TsAGI works to increase acoustic comfort for the advanced SSJ75
8 October 2018
The Zhukovsky Central AeroHydrodynamic Institute (TsAGI) began to develop provisional recommendations to ensure increased acoustical comfort in the cabin of the advanced SSJ75. The customer is Sukhoi Civil Aircraft.
In the first phase, vibroacoustic tests of ceiling and side panels will be carried out. The panels will have different vibration absorbing, heat-sealing and sound insulation coating. The study objects will be the panels of the existing SSJ100.
The Institute specialists will analyze and compare the effectiveness of several vibration absorbing materials. They also rate and compare foreign and domestic sound-insulating materials for fuselage treatment. The study will be conducted in the reverberant chamber of TsAGI acoustic installation.
In the future TsAGI recommendations will be included in technical proposals for the SSJ75.
“The cooperation of our scientists-acousticians with the designers from Sukhoi Civil Aircraft has a long history,” commented Alexander Zverev, the Project manager and Doctor of Physical and Mathematical Sciences, as well as TsAGI’s Chief Researcher of the Department of Aeroacoustics and ecology aircraft. “At TsAGI acoustic installations we previously carried out a large number of fuselage panels tests, simulated on-board design of the SSJ100. Modern locally produced soundproofing and vibration-absorbing material have been developed since then. New dimensions are required to estimate their efficiency. This challenge gains ground with the development of a new SSJ75 and the import substitution policy in the aircraft industry.”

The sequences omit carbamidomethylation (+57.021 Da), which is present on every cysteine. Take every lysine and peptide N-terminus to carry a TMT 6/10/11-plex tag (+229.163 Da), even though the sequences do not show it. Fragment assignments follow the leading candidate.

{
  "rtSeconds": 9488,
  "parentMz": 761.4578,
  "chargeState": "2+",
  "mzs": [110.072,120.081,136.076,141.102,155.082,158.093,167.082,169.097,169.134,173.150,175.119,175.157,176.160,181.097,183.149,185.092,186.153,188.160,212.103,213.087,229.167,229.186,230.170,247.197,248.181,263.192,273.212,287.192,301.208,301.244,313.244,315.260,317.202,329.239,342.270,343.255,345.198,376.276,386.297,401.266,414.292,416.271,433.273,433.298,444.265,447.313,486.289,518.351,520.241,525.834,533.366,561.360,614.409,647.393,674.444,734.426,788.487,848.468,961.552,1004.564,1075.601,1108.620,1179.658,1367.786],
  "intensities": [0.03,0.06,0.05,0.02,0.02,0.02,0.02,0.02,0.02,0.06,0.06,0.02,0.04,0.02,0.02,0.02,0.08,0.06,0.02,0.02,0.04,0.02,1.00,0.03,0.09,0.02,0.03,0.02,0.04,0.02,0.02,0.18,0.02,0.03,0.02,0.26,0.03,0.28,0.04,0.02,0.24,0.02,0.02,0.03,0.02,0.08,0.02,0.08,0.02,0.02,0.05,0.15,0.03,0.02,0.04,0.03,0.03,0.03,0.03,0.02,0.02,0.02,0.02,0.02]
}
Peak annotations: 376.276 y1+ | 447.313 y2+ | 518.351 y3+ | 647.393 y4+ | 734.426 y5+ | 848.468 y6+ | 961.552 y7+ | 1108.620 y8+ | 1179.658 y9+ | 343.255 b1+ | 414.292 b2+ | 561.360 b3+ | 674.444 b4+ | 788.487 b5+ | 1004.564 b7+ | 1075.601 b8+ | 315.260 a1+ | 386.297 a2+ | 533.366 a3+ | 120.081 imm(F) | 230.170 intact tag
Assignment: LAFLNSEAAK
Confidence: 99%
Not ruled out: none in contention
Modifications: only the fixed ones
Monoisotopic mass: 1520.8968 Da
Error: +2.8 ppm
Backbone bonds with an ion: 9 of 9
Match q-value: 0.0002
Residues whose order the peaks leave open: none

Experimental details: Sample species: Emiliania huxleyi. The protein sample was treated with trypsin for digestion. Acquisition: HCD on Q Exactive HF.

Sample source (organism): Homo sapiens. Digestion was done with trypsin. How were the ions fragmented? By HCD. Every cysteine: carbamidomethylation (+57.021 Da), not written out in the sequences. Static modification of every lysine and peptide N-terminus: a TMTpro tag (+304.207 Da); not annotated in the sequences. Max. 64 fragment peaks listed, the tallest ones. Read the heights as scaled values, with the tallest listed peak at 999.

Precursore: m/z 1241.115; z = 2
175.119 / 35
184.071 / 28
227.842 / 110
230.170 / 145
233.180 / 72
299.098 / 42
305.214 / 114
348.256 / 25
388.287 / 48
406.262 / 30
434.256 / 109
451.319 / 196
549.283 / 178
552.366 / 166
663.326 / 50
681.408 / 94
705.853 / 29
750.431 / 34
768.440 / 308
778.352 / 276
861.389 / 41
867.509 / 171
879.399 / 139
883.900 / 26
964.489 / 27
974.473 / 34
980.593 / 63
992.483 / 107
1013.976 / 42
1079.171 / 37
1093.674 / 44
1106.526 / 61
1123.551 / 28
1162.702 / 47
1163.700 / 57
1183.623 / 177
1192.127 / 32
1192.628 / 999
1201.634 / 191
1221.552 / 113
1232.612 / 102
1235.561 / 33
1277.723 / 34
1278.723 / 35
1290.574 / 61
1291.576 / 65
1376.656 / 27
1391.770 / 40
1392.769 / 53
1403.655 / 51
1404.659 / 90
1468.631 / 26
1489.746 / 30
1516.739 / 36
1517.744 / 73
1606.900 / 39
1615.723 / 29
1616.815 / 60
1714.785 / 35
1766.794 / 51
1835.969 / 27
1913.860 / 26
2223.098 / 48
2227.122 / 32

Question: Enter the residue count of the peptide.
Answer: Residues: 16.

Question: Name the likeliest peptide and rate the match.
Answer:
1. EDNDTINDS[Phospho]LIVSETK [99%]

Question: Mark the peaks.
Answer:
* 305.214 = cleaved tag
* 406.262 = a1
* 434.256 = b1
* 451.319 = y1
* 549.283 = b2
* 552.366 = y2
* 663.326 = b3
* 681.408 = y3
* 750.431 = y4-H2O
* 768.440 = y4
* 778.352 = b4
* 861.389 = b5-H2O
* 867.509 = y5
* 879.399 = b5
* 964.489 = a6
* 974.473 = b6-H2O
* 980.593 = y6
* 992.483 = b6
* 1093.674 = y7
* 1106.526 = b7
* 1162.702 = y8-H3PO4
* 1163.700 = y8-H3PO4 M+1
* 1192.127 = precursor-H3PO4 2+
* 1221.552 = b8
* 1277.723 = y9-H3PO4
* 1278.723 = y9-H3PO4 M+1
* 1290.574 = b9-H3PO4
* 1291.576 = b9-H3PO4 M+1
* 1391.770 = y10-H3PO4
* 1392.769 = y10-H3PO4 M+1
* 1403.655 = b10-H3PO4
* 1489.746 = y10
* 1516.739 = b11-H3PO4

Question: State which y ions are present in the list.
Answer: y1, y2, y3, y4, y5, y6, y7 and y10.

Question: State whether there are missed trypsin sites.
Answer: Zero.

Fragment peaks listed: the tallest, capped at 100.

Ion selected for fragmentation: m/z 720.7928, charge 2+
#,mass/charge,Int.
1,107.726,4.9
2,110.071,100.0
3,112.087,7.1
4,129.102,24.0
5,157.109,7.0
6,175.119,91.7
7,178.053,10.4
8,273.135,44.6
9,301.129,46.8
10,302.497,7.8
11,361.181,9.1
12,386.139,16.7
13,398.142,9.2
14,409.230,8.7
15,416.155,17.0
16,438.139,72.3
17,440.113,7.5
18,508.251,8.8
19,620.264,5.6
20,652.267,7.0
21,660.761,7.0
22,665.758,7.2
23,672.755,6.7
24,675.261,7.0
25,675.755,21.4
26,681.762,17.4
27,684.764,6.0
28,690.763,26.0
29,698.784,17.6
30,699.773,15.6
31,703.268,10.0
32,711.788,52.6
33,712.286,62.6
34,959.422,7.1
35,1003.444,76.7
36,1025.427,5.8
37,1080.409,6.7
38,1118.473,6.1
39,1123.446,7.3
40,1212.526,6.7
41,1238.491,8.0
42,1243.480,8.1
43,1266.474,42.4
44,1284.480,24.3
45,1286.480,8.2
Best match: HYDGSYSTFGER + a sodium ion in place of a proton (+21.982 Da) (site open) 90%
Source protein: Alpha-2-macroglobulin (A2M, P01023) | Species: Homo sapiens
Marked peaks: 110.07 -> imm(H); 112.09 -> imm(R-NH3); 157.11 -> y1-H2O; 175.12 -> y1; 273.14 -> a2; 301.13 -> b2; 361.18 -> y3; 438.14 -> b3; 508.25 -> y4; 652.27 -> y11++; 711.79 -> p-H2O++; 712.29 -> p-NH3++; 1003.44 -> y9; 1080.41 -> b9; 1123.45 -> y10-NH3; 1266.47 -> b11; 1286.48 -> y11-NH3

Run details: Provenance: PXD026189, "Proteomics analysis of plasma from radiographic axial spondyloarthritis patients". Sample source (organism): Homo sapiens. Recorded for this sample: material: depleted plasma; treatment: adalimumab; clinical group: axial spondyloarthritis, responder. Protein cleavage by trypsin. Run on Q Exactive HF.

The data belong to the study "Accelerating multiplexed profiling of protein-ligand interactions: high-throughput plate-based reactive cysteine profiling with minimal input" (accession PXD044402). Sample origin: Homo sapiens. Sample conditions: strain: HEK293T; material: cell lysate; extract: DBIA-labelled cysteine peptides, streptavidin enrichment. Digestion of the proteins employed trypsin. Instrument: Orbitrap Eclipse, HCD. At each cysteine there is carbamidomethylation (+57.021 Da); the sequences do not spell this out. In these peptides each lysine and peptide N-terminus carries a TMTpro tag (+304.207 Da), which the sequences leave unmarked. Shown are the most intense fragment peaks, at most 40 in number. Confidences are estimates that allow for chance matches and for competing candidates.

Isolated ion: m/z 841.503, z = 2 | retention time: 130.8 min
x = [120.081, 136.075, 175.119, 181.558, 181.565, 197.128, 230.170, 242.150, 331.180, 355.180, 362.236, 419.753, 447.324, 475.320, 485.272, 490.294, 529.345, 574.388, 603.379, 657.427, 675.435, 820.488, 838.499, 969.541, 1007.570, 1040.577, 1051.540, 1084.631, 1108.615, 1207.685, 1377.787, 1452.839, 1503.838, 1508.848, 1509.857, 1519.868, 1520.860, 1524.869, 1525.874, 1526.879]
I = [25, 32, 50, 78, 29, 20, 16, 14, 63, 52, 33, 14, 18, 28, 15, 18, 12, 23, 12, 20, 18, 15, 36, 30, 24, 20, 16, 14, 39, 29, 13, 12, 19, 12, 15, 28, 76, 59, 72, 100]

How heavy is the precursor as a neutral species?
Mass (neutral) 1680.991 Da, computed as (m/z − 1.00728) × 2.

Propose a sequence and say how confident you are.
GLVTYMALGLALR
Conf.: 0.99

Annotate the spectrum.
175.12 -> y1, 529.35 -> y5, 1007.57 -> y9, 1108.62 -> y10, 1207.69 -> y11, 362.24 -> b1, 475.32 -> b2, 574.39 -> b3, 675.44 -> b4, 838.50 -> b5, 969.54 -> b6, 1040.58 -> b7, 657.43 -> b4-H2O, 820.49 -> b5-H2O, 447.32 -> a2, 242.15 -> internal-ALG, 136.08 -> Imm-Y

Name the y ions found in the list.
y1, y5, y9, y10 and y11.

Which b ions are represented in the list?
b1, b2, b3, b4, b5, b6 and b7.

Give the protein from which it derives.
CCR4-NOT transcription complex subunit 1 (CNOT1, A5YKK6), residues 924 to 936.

Following the policy of the SSJ100 development and expanding the product line, Sukhoi Civil Aircraft develops a version of the SSJ100 with a reduced passenger capacity to 75 seats. It is planned that the aircraft will be designed with the maximum use of Russian-made components. The changes when creating a SSJ for 75 seats may refer to the wings, fuselage and aircraft systems. It is planned to design a new wing and onboard complex electronic hardware, and save the fuselage.